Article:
Människoöden (human fates): the man with the white speckled beard

Today I had a rare opportunity. I was given the chance to look at the outward silhouette of a mentally ill man and deal with the situation like a reaponsible adult. I asked myself what would Jesus do? Buddha? …Sherlock Holmes? I am left wondering if I handled the situation in a decent way or not.

The white speckles in his black beard revealed him to be around 60. Well dressed, if but a bit unclean. Good looking, if but a few missing teeth. Nails, hair and beard cut neatly, high quality clothes: Not homeless. Dirty clothes and muddy shoes, disoriented and red shot eyes from a lack of sleep or a surplus of drugs: Alone and, for a few days, far from home.

Out of the blue, he stroke up a conversation with me and the two German women I by accident had taken up travel with (another, much less interesting, story). He spoke little German but tried his best. So when the train conductor arrived to find him without a ticket we awkwardly watched only for one of the German women to help him get one on his phone. I wondered if we should, registering his mental state as either mad or under the influence. Better to be lost on the streets in Denmark, than to be another fading face in the masses of lost souls on the streets in Germany.

I kept up conversation with him after he said some provocative things (escaping prison, not being on medication) to figure out if he really should be travelling. In repeated alternation he talked about his home in Oslo in confusing and fragmented details; the failings of psychiatric help and medication and “the system”; the illegality of smoking cigarettes according to Islam and how he needed a shower; something I didn’t quite catch about gender; how he feels treated like an animal; and, more frightening, of the violent past he had in his home country, Somalia.

He told some horrifying things but his sluddering speech and incomprehensible narrative made it hard to determine what actually happened, what didn’t and what might actually happen still. He seemed very troubled, body and soul, and he said he hadn’t slept for four days. The red in his eyes revealed that he probably was telling the truth. Despite the bothersome nature of the whole thing, I was never afraid. In truth, I found him rather interesting, kind in some absurd way, and I felt a sort of compassion for him, albeit apathetic in nature as I’m not quite as goodhearted as my mother…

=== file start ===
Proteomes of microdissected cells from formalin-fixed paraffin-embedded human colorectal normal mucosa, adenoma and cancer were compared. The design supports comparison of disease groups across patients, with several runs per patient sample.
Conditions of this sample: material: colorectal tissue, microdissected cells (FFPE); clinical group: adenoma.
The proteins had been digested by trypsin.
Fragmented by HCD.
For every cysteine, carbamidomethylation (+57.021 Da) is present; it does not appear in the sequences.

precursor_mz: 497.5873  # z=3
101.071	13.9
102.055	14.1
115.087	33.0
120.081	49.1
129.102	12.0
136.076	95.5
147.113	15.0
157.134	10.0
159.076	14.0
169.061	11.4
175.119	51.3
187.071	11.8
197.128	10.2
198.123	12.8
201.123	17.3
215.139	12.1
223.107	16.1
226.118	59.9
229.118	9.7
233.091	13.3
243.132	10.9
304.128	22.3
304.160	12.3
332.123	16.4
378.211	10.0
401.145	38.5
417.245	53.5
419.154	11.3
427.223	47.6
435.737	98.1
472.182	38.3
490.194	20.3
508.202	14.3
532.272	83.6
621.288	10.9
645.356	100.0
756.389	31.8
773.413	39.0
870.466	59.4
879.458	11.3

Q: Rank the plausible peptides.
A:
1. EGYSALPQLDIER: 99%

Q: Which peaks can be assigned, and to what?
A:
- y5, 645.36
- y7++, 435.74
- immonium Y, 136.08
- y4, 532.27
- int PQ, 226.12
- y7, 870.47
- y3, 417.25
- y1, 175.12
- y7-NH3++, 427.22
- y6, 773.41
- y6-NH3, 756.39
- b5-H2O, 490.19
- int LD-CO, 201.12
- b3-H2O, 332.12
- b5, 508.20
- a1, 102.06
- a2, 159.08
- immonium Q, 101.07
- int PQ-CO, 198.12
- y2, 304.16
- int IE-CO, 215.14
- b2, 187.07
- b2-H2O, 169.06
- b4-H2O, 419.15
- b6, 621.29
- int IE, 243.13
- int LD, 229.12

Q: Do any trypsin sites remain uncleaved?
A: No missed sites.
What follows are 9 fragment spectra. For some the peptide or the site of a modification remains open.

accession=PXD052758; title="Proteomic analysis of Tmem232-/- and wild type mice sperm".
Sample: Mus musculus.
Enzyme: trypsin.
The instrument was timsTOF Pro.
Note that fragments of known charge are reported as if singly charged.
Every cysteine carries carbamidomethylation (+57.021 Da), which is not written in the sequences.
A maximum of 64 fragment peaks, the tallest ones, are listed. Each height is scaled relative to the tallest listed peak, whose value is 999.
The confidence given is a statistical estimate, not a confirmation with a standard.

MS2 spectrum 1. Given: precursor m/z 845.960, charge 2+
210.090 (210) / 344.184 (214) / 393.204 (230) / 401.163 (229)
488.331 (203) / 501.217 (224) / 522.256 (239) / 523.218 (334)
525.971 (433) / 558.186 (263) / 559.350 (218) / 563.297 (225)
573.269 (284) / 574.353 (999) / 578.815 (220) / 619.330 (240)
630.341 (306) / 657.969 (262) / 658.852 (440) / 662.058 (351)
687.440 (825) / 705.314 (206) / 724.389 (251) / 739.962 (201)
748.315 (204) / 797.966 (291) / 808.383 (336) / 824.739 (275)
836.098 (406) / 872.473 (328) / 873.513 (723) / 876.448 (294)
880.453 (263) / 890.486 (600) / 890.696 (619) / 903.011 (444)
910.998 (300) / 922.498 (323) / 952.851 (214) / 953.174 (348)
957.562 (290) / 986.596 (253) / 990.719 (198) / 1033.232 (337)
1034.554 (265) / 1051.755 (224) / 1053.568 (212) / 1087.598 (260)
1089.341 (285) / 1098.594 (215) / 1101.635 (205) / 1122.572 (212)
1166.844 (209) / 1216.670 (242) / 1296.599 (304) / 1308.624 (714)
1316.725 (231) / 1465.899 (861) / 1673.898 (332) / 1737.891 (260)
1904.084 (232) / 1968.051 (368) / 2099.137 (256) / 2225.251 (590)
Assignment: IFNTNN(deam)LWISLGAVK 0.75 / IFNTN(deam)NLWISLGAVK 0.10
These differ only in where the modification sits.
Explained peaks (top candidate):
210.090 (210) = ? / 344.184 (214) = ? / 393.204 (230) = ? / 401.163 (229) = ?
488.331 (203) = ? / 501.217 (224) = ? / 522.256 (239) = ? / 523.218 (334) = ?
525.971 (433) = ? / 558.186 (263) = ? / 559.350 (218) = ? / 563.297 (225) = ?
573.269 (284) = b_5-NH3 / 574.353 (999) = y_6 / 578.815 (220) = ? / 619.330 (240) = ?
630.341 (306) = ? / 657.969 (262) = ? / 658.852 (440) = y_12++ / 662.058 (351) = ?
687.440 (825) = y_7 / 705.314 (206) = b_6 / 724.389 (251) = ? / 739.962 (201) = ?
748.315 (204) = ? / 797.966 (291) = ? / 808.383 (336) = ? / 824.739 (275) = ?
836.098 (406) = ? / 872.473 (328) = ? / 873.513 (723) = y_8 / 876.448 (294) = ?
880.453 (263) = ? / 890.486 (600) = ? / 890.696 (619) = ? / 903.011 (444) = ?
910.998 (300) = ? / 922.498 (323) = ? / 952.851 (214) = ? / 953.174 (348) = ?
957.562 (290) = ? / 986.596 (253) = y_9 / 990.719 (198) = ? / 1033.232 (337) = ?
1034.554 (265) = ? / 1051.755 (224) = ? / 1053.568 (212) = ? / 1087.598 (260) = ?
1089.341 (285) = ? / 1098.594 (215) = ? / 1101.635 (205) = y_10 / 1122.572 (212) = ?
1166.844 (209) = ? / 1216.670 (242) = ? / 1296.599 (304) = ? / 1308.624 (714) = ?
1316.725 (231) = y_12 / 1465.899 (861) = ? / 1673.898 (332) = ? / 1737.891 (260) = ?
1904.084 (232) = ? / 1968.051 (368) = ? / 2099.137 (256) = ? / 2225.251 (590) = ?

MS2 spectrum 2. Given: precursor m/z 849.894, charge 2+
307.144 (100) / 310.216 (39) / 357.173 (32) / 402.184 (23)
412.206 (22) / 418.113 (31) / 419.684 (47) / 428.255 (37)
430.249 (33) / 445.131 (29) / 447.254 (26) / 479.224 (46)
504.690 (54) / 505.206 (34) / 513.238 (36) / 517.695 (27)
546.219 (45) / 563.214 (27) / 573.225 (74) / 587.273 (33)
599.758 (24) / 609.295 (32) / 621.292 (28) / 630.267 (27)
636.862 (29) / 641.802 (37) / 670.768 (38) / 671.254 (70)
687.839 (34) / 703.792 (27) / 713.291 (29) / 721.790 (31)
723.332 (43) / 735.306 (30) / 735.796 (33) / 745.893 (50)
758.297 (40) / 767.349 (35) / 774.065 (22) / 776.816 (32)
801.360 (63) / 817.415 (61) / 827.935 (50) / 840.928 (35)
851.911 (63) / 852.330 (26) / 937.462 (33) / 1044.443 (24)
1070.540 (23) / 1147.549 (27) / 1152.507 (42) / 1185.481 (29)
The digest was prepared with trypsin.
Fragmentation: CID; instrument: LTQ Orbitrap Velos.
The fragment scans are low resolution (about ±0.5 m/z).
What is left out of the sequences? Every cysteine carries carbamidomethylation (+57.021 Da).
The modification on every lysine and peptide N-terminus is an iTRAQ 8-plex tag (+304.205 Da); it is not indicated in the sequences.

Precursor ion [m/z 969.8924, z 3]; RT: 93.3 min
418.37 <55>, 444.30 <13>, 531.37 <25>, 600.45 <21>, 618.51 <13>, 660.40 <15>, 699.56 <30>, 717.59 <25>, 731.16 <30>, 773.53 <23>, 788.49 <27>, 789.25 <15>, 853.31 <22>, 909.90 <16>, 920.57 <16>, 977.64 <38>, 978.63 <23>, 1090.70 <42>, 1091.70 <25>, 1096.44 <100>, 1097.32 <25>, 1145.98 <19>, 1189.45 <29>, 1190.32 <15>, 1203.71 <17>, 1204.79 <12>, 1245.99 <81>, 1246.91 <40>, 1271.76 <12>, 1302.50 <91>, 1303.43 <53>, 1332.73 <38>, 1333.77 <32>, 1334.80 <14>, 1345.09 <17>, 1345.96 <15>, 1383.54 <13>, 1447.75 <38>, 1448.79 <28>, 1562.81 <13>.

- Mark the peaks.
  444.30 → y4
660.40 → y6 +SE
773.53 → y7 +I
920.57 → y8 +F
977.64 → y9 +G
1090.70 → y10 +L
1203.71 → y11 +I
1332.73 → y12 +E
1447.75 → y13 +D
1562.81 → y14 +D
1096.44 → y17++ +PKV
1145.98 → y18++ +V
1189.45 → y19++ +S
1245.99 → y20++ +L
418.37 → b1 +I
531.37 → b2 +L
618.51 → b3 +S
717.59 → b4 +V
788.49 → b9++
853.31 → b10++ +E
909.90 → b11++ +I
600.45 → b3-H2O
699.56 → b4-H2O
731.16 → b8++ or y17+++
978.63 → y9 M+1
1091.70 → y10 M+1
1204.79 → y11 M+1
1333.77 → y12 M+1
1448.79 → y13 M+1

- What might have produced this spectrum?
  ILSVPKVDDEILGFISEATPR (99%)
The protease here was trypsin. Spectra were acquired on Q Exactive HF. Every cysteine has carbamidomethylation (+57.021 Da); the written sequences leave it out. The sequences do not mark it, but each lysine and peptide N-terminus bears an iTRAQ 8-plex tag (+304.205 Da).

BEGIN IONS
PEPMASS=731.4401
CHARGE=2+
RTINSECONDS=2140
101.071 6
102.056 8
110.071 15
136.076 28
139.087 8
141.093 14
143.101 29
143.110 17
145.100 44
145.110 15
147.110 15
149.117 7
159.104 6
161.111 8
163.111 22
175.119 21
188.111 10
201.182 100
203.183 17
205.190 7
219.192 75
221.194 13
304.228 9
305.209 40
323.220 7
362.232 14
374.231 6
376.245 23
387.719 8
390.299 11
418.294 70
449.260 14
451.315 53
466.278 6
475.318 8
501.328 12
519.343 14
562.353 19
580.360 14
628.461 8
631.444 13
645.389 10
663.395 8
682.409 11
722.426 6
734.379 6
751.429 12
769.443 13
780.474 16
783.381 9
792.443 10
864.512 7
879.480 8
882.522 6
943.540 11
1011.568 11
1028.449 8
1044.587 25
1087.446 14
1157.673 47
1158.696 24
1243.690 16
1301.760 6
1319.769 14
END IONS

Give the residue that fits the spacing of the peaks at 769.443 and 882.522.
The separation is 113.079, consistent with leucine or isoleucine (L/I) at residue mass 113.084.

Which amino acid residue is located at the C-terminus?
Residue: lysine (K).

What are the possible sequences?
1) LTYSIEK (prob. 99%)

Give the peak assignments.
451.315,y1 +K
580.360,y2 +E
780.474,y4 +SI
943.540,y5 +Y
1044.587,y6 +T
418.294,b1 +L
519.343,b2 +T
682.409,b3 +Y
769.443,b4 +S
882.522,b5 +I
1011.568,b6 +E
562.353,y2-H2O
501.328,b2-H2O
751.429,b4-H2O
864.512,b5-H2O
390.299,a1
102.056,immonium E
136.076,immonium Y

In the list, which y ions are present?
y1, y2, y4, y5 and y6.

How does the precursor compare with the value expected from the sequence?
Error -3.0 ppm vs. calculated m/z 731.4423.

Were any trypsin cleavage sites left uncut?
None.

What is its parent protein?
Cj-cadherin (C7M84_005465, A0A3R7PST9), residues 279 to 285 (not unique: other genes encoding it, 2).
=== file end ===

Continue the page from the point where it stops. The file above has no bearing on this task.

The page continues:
Our conversation went on and off for about 3 hours. He showed me a folder saying Mental Health treatment and a Somalia flag with a football player. It was surreal and uncomfortable and I was wondering if I provided him with some relief in his distress or made it worse. Repeatedly, I pushed him towards calling the place he lives in Oslo to tell them where he is. As friendly as I could be, I let him talk about what he wanted while paying close attention to see if he could be dangerous. First to himself, then more seriously, to everyone else. In conversation, I encouraged him to think nicely of the world, of hospitals, of medication and doctors. With a passion I I’m not sure I felt, I told him that I don’t think violence is ever the answer, just in case his stories were not remnants of a lost childhood, but fragments of a future yet to be lost. He seemed unconvinced and me and one of the German women told the conductor about the whole thing.

A few stops later the police check our cabin, the bags of the men and their passports. They did not take the man with them, but left him in his seat. I assumed they checked for his name in some online record.

Reaching Hamburg, everyone left the train. The man with the white speckled beard left without saying goodbye and I too walked away against myself, having wanted to wish him some peace… but I was somehow too weak or bothered or uncomfortable to do it.

Yet he looked so much older in movement. As his white speckled head bent towards the ground in exhaustion, contemplation or distress, and with the small, heavy steps by which he left, a new depth of compassion drew down my spine. Some of my final words to him was suggesting to him to seek out an imam to help him find peace with Allah based on his own expressed desire. But I know I can sound cold and my lack of conviction in the endeavour left me wondering if it was the right thing to do… ultimately, it was the best I could think of after having tried and failed for hours to convince him to return to Oslo.

Throughout the whole experience, I wondered why I really kept talking with him. To help him? To avoid a disaster to happen based on the horrors he so casually mentioned? Curiosity of the format of a madman’s mind? Or to infuse my own worldview onto someone who could not reasonably argue against me… Someone recently reminded me of the cynical worldview that there are no good deeds, that everything we do, we do for selfish reasons. Not having an answer, if one can ever be found, I hope it’s not true.

I hope the man with the white speckled beard finds shelter tonight and that he calls someone to help him get to a safe place, both in body and mind.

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